My Lords, I want to draw attention to the impact of government policy on the provision of modern language degrees, and I declare an interest as the chair of the All-Party Group on Modern Languages. There might at long last be a glimmer of hope that the Government have grasped just how detrimental it would be to allow the teaching and learning of foreign languages to disappear. I warmly welcome the announcement last month by the Foreign Secretary that the decline of language teaching in the Foreign Office would be reversed. As well as reopening the Foreign Office's language centre and a 30 per cent increase in spending on language teaching, he announced an increase in the number of jobs overseas for which language skills will be an absolute requirement.
In the business world, too, language skills are increasingly required, but UK-educated graduates are finding themselves at a disadvantage in a global labour market alongside their peers from other countries where graduates are more likely to be able to work in two or three languages, including English. Over 70 per cent of UK employers say that they are not happy with the foreign language skills of our graduates and are being forced increasingly to recruit from overseas.
This year, only 1.5 per cent of the 51,000 applicants for EU jobs in Brussels were British, and the obvious explanation is that they simply do not possess the required working knowledge of a second language. The review of university funding carried out by the noble Lord, Lord Browne, concluded that languages should be a strategic priority for public investment. Yet the changes in the funding system threaten the survival of modern languages degrees at just the time when we need to safeguard and strengthen them. Several universities have already cut back or scrapped language courses, including the University of Westminster, which has scrapped its flagship MA in conference interpreting, which had been a key recruitment ground for the native English speakers sought after by the EU and the United Nations. There is a desperate shortage of native English speakers in these services, and I would like to know what support the Government can offer to British students who wish to train as interpreters and translators.
At undergraduate level, the funding problem relates partly to the fact that language degrees are four-year courses, including a year abroad. Without this year, the quality and value of a modern language degree would be severely undermined. My understanding is that the fee waiver to universities for students taking their year abroad will continue for students who started their course in 2011 or earlier, but that after that there is currently no fee compensation built into the plans. Will the Minister review this situation as a matter of urgency, with a view to reassuring universities and prospective students that the fee waiver for the year abroad will remain? Will she also confirm that the specialist PGCE course for language teachers will continue to include funded teaching practice in a foreign country?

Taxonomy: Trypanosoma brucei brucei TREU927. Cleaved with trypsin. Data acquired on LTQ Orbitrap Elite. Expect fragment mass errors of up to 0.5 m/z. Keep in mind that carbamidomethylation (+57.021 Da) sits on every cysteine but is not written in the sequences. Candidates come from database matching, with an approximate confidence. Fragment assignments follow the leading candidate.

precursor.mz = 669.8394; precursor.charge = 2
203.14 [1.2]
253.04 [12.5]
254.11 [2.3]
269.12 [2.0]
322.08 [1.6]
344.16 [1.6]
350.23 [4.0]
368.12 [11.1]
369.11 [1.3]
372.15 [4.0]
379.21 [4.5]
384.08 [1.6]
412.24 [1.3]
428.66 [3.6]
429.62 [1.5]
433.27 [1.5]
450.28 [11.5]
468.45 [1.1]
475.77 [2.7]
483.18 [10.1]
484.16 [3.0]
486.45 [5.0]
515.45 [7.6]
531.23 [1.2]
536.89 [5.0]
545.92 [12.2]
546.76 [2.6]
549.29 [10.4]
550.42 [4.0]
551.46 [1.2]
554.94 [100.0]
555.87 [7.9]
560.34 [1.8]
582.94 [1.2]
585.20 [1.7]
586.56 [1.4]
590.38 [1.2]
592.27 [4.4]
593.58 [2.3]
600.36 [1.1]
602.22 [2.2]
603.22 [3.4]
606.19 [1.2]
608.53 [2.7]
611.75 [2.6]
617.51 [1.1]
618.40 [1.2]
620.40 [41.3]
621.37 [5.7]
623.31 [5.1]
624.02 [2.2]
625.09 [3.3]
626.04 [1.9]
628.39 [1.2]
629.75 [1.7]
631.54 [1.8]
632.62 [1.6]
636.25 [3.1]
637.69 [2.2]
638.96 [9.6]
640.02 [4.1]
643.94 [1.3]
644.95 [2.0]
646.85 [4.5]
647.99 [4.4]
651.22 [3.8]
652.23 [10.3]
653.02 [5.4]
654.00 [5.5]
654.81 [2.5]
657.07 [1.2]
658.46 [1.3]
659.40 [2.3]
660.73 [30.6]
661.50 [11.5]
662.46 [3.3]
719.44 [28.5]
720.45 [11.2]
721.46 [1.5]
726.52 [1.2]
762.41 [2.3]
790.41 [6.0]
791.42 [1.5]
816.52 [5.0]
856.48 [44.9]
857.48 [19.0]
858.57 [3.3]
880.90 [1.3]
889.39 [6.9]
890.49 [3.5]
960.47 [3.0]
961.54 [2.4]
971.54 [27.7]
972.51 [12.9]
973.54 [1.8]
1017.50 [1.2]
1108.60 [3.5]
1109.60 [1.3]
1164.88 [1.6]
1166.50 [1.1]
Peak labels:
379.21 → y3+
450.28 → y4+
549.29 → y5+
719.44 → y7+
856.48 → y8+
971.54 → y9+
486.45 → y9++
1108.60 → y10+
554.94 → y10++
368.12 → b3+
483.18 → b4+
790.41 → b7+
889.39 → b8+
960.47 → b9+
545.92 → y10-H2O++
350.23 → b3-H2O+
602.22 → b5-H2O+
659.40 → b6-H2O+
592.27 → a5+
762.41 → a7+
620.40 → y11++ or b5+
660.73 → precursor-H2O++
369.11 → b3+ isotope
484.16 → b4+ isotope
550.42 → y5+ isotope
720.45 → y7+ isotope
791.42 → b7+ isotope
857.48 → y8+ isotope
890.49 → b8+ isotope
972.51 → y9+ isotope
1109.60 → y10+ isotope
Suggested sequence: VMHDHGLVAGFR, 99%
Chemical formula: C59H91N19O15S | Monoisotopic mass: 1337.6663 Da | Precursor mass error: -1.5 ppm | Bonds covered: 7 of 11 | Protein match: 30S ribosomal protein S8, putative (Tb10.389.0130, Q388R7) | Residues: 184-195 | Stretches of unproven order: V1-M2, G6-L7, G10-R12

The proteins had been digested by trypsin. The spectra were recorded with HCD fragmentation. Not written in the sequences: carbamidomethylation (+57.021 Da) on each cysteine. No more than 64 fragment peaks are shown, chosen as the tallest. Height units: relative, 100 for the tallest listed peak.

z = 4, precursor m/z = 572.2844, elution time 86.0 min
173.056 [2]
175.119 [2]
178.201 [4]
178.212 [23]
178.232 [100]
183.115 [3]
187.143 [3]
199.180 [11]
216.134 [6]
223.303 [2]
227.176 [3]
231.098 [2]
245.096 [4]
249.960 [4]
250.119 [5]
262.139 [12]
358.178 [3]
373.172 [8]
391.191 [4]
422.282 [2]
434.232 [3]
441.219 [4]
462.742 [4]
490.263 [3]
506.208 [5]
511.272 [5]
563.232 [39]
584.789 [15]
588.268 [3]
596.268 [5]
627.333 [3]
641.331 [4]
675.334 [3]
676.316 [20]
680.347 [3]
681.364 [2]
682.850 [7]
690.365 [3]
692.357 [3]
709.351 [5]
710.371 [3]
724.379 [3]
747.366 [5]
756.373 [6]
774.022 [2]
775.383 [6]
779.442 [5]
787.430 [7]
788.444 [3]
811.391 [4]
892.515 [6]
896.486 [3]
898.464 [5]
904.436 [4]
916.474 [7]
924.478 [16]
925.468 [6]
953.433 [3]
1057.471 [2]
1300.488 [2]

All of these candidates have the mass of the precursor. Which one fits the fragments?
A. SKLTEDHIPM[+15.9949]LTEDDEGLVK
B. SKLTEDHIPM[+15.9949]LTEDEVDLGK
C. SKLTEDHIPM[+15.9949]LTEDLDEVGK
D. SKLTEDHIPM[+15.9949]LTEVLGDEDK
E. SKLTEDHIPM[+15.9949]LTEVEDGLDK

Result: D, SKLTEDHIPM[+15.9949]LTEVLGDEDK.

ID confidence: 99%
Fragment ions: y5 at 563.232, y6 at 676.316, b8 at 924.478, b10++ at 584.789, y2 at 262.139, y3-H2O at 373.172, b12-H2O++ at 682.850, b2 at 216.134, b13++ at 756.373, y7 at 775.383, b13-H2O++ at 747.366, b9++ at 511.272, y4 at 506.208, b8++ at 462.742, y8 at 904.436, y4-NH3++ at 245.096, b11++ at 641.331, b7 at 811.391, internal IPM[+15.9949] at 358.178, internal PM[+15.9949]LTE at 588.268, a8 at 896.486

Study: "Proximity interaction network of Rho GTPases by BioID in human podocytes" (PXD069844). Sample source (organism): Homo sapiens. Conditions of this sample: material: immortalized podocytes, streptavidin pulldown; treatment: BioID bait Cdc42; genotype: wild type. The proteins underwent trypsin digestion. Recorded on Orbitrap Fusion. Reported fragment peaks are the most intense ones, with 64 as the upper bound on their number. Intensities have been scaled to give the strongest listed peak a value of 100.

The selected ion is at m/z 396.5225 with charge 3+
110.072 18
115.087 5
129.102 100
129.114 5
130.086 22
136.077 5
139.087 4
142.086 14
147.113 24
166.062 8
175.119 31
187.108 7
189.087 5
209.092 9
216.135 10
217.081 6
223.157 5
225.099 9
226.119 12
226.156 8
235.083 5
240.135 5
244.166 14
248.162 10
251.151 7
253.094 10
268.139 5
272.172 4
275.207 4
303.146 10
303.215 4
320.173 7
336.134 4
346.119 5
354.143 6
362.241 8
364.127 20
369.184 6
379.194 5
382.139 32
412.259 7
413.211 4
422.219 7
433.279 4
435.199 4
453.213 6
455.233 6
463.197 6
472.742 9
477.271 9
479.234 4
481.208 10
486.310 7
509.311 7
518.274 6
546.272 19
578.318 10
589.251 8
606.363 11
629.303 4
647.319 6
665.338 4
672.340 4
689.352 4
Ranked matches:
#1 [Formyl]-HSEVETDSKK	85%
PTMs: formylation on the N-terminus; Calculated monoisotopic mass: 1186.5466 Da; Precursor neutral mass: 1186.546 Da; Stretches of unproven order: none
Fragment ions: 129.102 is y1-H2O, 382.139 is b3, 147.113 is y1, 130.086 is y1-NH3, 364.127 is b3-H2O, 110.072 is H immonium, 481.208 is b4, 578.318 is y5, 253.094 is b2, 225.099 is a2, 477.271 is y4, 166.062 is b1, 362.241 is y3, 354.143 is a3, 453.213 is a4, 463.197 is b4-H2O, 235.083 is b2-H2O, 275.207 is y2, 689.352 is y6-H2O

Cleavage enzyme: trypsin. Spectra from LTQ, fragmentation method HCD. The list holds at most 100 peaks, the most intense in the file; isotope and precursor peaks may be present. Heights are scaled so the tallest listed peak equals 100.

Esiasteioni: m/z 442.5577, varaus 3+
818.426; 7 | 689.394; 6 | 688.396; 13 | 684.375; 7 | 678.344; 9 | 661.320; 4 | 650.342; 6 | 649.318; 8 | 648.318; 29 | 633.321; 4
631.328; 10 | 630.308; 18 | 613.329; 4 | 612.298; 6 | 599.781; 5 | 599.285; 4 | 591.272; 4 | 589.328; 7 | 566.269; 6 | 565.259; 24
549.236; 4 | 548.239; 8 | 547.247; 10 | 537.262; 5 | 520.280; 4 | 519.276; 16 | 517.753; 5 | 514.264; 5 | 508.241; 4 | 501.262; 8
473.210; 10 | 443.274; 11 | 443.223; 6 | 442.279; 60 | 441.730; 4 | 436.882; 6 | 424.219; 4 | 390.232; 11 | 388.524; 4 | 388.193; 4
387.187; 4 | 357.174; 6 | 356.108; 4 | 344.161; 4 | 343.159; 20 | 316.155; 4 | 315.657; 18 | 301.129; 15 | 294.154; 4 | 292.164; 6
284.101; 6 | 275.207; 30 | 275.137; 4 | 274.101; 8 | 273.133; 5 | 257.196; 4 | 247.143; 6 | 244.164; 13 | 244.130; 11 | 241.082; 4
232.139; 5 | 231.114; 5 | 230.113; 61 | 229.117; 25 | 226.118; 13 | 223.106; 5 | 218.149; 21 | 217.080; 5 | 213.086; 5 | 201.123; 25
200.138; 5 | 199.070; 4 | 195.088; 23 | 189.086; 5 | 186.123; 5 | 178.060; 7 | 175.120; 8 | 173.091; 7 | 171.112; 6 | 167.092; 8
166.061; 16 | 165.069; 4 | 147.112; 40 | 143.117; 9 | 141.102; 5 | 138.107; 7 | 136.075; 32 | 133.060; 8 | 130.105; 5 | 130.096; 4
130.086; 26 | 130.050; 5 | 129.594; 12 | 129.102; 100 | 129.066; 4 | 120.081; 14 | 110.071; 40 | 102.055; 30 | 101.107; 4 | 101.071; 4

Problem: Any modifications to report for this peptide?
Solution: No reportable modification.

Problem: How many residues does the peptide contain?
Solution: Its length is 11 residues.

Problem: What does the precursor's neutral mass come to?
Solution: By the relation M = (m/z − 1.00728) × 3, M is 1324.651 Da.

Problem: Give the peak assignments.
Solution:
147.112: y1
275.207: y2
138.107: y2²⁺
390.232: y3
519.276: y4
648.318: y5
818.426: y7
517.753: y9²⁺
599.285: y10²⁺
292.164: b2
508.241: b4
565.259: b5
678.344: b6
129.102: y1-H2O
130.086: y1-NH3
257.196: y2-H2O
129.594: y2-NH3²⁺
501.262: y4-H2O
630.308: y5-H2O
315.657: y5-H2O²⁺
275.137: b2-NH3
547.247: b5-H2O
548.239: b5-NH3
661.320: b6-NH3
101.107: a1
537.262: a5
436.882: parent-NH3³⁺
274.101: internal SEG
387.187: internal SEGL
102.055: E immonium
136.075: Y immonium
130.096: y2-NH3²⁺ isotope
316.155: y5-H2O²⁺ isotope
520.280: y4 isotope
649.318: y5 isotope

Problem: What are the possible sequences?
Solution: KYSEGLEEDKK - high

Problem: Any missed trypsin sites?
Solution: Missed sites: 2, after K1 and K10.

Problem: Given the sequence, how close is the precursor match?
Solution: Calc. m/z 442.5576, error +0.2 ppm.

Languages, along with the STEM subjects, are defined as strategically important and vulnerable and, as such, receive some additional support, for example through the funding of the routes into languages programme and the language-based area studies programme. Will the Minister say whether this additional support will continue and how the Government intend to develop their support for languages, given their status as SIV subjects?
Finally, and despite the fact that the Minister is replying today as BIS Minister, I want to draw attention to the important impact that government policy on the school curriculum has on universities, and to ask the Minister whether she will undertake to speak with her colleagues in the Department for Education about the place of modern languages in the national curriculum. Universities cannot produce sufficient numbers of linguists unless schools are producing enough pupils with a language GCSE and A-level. Numbers here are in serious decline. The English bacc has boosted languages in year 9 to a very modest extent, but we will not see the level of improvement we need to see unless the Government reverse the current disastrous policy that languages after key stage 3 are optional.
Restoring modern languages to the core part of the national curriculum until the age of 16, which I hasten to add is not the same thing as forcing every child to do a GCSE in a language, is also important for social mobility because it is, of course, only in state schools that there is such a dramatic decline in modern languages. This is a very good example of how what goes on in schools has a significant impact on what goes on in universities. About a quarter of those applying to do language degrees are from independent schools compared with only about 9 per cent across all subjects. Can the Minister reassure me that she will set up early and focused discussions between her department and the DfE on the way in which language policies across the school and university sectors can be consistent and integrated?